A heavy and chilly bank of fog rolled in over last night's Possible Dreams auction in Edgartown, but it did nothing to cool down the bidders who went wild for items featuring Carly Simon, David McCullough and Walter Cronkite.
By the time the marathon event wrapped up some three hours later, Martha's Vineyard Community Services had raised $403,600 from 48 dreams, topping last year's $325,000 mark by a margin of nearly 25 per cent. About 800 people turned out for the fund-raiser.
Auctioneer Art Buchwald was back at the block after a one-year hiatus recovering from a stroke, and he wasted no time pushing up the bids at a steady clip, one thousand or even five thousand dollars at a time in some cases.
"Why are the increments so high?" he asked. "The only reason is we want your money. Everything we do here is to help people on the Island. We owe them." And besides, he added, "Don't worry if it gets too high. Just sell the house."
The crowd welcomed back Mr. Buchwald like an old friend and they waited happily for his ample supply of one-liners. But they also waited for those moments when a jolt of energy would send a shockwave into the bidding and take everyone into a wholly different arena.
And last night, it happened with what would have seemed at first glance to be one of the more unlikely dreams. It had nothing to do with television. movies, pop music, theatre or professional sports, and it was not a trip to anyplace exotic. And unlike several other dreams, where the donor made an in-person plea for generosity, this one had no such backing.
Still, the idea of going to Quincy, Massachusetts and taking a tour of the John Adams house held vast appeal. It probably had something to do with the fact that the personal tour guide was the Pulitzer-winning historian from West Tisbury, David McCullough, whose newest biography of Adams is already a huge bestseller.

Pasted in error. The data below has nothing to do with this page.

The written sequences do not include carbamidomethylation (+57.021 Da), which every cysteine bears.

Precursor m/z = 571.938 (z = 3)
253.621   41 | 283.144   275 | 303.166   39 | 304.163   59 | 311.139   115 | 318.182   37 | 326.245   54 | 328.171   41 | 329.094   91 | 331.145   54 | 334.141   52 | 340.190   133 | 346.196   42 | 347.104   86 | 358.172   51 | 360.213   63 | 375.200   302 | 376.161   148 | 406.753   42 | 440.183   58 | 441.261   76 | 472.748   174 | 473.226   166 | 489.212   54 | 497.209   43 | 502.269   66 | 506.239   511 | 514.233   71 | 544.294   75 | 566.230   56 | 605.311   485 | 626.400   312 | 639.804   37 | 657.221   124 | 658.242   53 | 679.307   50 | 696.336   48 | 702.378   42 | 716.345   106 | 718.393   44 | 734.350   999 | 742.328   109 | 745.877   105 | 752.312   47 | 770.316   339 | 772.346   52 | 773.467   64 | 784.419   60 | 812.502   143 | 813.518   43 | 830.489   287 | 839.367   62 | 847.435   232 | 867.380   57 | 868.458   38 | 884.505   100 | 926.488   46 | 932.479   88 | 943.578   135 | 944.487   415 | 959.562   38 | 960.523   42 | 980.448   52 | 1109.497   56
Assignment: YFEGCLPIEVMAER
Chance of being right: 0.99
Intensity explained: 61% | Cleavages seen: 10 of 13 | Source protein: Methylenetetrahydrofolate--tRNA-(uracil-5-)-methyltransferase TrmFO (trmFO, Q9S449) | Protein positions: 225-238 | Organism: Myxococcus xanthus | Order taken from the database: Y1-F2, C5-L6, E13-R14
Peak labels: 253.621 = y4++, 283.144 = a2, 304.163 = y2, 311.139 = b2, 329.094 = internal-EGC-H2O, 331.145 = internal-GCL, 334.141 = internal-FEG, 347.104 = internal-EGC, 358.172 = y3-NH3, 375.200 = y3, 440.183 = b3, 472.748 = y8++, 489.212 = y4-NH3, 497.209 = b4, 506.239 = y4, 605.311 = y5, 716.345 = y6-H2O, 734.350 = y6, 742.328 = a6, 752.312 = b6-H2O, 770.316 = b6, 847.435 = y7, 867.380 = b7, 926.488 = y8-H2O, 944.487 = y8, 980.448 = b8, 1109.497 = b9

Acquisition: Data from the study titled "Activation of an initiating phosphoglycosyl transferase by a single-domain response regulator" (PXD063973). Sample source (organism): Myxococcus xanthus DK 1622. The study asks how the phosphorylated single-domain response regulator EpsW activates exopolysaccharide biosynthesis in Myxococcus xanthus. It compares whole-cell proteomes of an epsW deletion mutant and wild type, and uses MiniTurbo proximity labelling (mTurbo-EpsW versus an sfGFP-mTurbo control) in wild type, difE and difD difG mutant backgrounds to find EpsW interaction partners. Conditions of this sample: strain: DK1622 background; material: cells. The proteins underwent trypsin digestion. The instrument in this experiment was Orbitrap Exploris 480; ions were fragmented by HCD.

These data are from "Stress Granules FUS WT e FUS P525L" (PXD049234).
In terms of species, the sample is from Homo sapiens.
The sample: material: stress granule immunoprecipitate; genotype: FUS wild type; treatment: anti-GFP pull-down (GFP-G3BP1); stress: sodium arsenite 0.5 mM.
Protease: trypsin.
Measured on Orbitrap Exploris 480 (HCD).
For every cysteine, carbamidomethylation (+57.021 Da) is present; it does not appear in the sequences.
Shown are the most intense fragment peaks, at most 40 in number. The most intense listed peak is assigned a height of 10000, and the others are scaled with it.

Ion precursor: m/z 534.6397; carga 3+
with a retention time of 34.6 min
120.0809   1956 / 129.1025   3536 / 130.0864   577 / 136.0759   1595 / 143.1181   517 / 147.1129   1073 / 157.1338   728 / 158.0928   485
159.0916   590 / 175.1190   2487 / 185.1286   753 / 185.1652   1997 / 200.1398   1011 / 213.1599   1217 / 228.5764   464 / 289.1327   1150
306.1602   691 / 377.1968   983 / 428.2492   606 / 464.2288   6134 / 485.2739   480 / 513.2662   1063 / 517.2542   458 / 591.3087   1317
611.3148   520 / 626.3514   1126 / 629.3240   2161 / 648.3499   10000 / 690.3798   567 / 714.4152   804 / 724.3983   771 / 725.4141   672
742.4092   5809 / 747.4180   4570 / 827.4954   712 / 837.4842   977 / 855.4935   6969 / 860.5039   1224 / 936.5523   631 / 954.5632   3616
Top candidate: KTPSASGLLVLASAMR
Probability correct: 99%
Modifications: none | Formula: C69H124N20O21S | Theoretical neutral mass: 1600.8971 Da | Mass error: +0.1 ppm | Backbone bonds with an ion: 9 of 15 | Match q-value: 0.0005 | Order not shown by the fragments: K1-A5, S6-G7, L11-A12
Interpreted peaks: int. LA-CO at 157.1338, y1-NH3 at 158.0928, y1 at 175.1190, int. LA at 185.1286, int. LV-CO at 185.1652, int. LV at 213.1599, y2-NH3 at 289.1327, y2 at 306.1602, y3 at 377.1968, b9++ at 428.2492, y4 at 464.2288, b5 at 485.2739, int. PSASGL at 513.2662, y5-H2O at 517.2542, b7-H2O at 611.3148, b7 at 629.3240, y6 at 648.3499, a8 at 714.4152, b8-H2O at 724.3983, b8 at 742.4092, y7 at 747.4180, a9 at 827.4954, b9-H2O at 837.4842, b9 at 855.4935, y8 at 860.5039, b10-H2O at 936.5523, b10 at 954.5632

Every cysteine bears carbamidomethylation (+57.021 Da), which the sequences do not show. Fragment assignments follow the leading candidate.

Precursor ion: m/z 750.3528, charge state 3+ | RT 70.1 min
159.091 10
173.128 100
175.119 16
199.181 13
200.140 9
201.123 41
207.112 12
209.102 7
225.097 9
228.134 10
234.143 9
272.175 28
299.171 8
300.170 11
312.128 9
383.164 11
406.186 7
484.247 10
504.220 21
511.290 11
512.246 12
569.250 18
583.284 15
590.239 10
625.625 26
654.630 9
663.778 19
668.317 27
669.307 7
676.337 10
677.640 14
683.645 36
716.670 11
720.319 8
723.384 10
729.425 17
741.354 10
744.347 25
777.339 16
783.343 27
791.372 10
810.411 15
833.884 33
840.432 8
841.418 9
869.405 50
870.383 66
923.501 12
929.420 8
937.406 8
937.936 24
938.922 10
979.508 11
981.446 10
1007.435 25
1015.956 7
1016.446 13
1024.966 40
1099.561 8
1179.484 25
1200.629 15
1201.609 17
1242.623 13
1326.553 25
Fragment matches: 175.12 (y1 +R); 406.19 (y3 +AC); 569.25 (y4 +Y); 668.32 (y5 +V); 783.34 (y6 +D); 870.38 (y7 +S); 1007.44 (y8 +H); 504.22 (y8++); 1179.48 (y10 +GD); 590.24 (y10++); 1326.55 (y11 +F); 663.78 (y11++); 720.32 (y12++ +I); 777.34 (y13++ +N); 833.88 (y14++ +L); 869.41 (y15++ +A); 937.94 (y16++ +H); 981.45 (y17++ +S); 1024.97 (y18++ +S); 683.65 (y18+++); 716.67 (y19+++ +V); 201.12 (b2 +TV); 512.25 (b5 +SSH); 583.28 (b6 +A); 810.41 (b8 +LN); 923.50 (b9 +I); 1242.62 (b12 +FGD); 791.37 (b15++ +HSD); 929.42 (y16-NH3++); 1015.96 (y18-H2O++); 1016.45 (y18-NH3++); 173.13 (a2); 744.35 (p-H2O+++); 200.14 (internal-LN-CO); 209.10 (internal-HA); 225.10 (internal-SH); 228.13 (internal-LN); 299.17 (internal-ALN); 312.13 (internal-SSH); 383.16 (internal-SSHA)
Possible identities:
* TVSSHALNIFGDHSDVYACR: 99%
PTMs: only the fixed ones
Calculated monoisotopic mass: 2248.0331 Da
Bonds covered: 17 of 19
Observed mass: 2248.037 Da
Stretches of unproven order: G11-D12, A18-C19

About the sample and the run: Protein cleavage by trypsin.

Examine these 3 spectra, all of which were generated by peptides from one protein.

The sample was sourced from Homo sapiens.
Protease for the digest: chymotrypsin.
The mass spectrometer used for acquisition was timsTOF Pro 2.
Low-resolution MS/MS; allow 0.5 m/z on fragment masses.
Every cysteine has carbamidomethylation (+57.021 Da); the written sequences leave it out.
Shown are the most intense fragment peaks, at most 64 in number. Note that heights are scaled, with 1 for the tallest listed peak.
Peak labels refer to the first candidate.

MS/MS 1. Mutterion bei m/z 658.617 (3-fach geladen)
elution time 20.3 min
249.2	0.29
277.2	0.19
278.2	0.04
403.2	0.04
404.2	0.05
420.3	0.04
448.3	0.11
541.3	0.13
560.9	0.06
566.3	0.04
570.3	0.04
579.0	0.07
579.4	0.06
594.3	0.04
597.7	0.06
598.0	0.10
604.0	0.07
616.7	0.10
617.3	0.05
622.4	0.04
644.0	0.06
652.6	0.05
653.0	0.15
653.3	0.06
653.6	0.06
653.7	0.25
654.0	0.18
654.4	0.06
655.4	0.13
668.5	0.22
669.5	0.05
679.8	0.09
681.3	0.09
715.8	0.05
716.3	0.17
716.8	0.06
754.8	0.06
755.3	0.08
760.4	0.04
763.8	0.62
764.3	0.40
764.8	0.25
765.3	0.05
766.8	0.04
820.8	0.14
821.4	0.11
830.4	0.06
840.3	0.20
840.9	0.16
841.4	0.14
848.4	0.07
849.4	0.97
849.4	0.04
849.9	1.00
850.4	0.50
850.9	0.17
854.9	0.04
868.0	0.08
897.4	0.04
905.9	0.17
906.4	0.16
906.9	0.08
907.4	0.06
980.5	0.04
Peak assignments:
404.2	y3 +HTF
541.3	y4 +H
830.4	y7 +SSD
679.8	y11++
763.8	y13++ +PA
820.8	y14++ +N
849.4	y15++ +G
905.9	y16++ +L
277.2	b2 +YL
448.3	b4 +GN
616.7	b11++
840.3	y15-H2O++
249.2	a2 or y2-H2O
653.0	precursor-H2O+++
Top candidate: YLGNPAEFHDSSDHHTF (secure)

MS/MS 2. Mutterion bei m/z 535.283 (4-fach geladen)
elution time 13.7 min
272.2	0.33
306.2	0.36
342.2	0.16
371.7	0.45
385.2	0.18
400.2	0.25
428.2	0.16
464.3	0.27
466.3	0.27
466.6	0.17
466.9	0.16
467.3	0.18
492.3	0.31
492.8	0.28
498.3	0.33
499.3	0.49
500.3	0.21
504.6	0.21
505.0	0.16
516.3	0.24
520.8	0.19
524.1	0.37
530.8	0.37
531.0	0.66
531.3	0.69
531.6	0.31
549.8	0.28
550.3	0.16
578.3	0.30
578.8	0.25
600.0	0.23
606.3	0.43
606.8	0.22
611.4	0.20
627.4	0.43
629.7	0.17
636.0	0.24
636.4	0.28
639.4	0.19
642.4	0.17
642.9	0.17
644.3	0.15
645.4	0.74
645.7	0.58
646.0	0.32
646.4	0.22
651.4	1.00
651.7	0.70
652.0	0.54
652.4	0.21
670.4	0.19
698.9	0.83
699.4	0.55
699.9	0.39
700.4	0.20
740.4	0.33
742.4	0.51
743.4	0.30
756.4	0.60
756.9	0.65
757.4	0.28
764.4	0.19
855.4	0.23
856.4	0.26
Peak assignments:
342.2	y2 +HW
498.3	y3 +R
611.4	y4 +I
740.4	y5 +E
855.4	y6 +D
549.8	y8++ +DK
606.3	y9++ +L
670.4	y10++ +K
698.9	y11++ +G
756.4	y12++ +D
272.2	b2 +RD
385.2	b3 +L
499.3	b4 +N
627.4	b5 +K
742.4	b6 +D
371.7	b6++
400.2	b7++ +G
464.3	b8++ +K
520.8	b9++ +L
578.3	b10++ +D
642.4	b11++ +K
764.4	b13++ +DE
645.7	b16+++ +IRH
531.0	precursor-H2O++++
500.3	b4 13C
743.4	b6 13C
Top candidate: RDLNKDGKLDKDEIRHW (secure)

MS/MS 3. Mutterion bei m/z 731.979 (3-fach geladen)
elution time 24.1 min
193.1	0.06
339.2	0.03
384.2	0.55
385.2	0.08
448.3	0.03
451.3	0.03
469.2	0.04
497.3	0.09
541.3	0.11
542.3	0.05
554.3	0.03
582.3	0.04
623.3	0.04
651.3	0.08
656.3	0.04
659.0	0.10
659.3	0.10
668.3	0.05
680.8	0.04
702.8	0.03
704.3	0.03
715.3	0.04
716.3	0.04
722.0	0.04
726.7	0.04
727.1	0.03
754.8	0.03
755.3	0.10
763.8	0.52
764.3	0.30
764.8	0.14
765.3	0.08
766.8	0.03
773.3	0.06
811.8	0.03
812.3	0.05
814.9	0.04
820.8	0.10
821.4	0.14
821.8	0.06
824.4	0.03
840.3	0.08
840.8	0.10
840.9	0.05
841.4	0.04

The bidding started at $5,000 but in seconds, it had doubled. Then it jumped twice, in leaps of $2,000 apiece. By the time the dust settled, the final price was $21,000. In the second row, you could see a hand shoot up in the air, triumphant and clutching a copy of Mr. McCullough's John Adams.
For the bidders, though, any victory was a cause for celebration. It wasn't quite clear which one was the winner, but when a Bill Smith clambake at the Cliffs for 20 people pulled down $4,000, it was Rose Styron who turned to Lucy Hackney, smiled and raised her hands to slap a pair of high-fives.
If there was a climax of the evening, it came in back-to-back dreams whose donors were made famous by their voices. First was Carly Simon and then Walter Cronkite, both coming to the microphone to boost the bidding.
Ms. Simon, true to form, worked magic with the crowd, literally singing up the bid amounts. Wearing sunglasses and a shoulderless striped top, she set the tone with the simplest of introductions. "What a beautiful evening. We could write about it at my house," she said. "Your voice, my voice. I burn you a nice CD, and you go home with it."
Then, bam! "Five grand!" a man in the back yelled out.
"We've got $12,000," came another voice. Next it was "17 grand," then $20,000 and $22,000. At $30,000, Ms. Simon started in with the real work, singing two lines at a time from her long list of hits. "You're so vain," she crooned, and the people erupted in applause.